NEW YORK (AP)Joseph J. Vecchione, whose decade tenure as sports editor of The New York Times included columnist Dave Anderson’s Pulitzer Prize and the hiring of William C. Rhoden to become among the earliest Black columnists at a U.S. major metropolitan newspaper, died Friday. He was 85.

Vecchione died at his home in Manhattan. He had suffered from Lewy body disease since 2017, his wife, Elizabeth said.

Joseph John Vecchione was born on Jan. 9, 1937, grew up in Union City, New Jersey, and was a 1959 graduate of Saint Peter’s. He joined the Times as a copy boy in 1960.

About six months after he started work, Vecchione prevented a misprint of the text of the second presidential debate between John F. Kennedy and Richard M. Nixon. Listening to the debate and then noticing a section omitted by a transcriber, he got it corrected for the next edition. That earned him a Times’ Publisher’s Award, internal monthly citations for distinguished work.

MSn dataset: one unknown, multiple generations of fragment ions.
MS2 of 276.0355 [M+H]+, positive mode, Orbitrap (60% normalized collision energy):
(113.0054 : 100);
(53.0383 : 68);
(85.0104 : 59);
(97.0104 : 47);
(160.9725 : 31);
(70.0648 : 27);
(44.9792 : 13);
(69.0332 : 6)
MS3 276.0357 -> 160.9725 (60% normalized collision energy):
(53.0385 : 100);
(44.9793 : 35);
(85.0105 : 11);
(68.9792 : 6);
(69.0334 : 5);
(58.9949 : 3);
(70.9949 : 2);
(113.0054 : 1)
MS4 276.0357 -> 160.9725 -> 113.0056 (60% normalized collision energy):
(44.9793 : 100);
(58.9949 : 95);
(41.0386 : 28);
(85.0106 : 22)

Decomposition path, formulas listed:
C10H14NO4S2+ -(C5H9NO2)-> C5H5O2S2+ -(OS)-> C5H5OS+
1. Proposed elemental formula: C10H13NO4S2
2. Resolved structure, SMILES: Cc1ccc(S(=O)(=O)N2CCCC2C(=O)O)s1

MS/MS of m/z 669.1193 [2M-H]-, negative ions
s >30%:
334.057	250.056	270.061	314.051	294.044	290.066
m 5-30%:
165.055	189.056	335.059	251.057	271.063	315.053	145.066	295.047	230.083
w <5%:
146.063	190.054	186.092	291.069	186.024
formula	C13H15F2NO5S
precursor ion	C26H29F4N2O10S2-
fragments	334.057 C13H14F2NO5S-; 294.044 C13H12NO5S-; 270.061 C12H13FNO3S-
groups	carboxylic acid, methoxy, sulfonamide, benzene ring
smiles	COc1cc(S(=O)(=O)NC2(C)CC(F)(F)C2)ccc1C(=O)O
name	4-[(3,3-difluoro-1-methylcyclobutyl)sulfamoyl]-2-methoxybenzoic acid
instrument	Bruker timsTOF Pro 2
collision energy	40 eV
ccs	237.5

He worked as a makeup editor and deputy picture editor, overseeing coverage of Operation Sail in 1976.

Vecchione edited the SportsMonday section from 1978 until May 1980, when he became deputy editor of the newly launched national edition. He helped expand coverage beyond game stories to include features on a wide variety of sports and investigative reports into steroids and gambling.

He succeeded Le Anne Schreiber as sports editor that September. Vecchione increased the number of women, Black and Latino reporters, and among the writers he hired were Rhoden and Ira Berkow, who became columnists.

Early in Vecchione’s tenure, Anderson won the 1981 Pulitzer Prize for commentary. Just before Vecchione left the sports department, he hired Claire Smith, a pioneering Black and woman sports reporter who became a columnist. Smith in 2017 won what is now known as the Hall of Fame’s Baseball Writers’ Association of America Career Excellence Award.

Vecchione became a senior editor in October 1990, when he was succeeded as sports editor by Neil Amdur. Vecchione stayed at the paper until retiring in 2001 and then worked as a consultant, assisting the paper’s move to a new headquarters building in 2007.

Vecchione co-authored with Times reporter David W. Dunlap the book ”Glory in Gotham: Manhattan’s House of Worship: A Guide to Their History, Architecture and Legacy” (2000) and Vecchione edited ”The New York Times Book of Sports Legends” (1992).

He married Elizabeth Tobin in 1964 and is survived by her, daughters Elissa Vecchione Scott and Andrea Vecchione, and three grandchildren.